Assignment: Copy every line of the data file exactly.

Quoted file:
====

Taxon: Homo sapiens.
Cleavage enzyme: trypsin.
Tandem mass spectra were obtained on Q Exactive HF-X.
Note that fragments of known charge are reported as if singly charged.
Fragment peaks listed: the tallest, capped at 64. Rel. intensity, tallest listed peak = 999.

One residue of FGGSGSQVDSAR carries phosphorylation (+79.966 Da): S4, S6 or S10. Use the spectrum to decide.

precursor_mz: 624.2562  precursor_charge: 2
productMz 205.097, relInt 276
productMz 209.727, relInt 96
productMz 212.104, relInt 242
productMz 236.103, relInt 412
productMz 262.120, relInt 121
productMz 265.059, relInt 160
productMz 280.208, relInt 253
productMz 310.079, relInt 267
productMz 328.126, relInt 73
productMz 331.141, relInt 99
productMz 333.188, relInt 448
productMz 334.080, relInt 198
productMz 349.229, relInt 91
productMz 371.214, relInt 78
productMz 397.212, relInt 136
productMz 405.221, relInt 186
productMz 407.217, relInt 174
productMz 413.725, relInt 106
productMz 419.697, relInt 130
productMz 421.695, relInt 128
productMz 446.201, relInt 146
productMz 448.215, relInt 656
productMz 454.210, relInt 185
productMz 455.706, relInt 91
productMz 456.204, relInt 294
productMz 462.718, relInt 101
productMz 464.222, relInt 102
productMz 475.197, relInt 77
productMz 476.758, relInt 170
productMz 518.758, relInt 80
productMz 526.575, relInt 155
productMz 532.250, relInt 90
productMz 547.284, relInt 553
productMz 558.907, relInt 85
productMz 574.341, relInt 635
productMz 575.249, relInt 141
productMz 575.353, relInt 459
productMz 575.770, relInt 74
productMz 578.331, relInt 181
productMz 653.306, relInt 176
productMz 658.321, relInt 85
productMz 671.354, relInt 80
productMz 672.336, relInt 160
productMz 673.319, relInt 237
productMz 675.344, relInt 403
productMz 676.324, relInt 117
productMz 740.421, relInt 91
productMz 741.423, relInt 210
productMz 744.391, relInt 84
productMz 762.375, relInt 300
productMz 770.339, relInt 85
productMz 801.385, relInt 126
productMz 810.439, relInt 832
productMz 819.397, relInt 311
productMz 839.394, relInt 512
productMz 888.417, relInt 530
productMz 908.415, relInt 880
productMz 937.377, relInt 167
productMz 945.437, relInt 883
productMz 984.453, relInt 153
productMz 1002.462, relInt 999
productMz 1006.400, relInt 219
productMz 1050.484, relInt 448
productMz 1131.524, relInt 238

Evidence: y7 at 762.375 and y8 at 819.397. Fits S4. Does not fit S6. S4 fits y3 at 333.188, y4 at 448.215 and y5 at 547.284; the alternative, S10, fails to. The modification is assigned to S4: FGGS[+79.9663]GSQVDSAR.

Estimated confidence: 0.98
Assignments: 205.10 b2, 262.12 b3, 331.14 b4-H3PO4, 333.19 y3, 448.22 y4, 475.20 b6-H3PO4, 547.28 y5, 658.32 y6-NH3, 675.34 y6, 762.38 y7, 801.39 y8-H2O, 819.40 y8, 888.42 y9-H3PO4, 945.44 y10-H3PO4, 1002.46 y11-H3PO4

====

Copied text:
Taxon: Homo sapiens.
Cleavage enzyme: trypsin.
Tandem mass spectra were obtained on Q Exactive HF-X.
Note that fragments of known charge are reported as if singly charged.
Fragment peaks listed: the tallest, capped at 64. Rel. intensity, tallest listed peak = 999.

One residue of FGGSGSQVDSAR carries phosphorylation (+79.966 Da): S4, S6 or S10. Use the spectrum to decide.

precursor_mz: 624.2562  precursor_charge: 2
productMz 205.097, relInt 276
productMz 209.727, relInt 96
productMz 212.104, relInt 242
productMz 236.103, relInt 412
productMz 262.120, relInt 121
productMz 265.059, relInt 160
productMz 280.208, relInt 253
productMz 310.079, relInt 267
productMz 328.126, relInt 73
productMz 331.141, relInt 99
productMz 333.188, relInt 448
productMz 334.080, relInt 198
productMz 349.229, relInt 91
productMz 371.214, relInt 78
productMz 397.212, relInt 136
productMz 405.221, relInt 186
productMz 407.217, relInt 174
productMz 413.725, relInt 106
productMz 419.697, relInt 130
productMz 421.695, relInt 128
productMz 446.201, relInt 146
productMz 448.215, relInt 656
productMz 454.210, relInt 185
productMz 455.706, relInt 91
productMz 456.204, relInt 294
productMz 462.718, relInt 101
productMz 464.222, relInt 102
productMz 475.197, relInt 77
productMz 476.758, relInt 170
productMz 518.758, relInt 80
productMz 526.575, relInt 155
productMz 532.250, relInt 90
productMz 547.284, relInt 553
productMz 558.907, relInt 85
productMz 574.341, relInt 635
productMz 575.249, relInt 141
productMz 575.353, relInt 459
productMz 575.770, relInt 74
productMz 578.331, relInt 181
productMz 653.306, relInt 176
productMz 658.321, relInt 85
productMz 671.354, relInt 80
productMz 672.336, relInt 160
productMz 673.319, relInt 237
productMz 675.344, relInt 403
productMz 676.324, relInt 117
productMz 740.421, relInt 91
productMz 741.423, relInt 210
productMz 744.391, relInt 84
productMz 762.375, relInt 300
productMz 770.339, relInt 85
productMz 801.385, relInt 126
productMz 810.439, relInt 832
productMz 819.397, relInt 311
productMz 839.394, relInt 512
productMz 888.417, relInt 530
productMz 908.415, relInt 880
productMz 937.377, relInt 167
productMz 945.437, relInt 883
productMz 984.453, relInt 153
productMz 1002.462, relInt 999
productMz 1006.400, relInt 219
productMz 1050.484, relInt 448
productMz 1131.524, relInt 238

Evidence: y7 at 762.375 and y8 at 819.397. Fits S4. Does not fit S6. S4 fits y3 at 333.188, y4 at 448.215 and y5 at 547.284; the alternative, S10, fails to. The modification is assigned to S4: FGGS[+79.9663]GSQVDSAR.

Estimated confidence: 0.98
Assignments: 205.10 b2, 262.12 b3, 331.14 b4-H3PO4, 333.19 y3, 448.22 y4, 475.20 b6-H3PO4, 547.28 y5, 658.32 y6-NH3, 675.34 y6, 762.38 y7, 801.39 y8-H2O, 819.40 y8, 888.42 y9-H3PO4, 945.44 y10-H3PO4, 1002.46 y11-H3PO4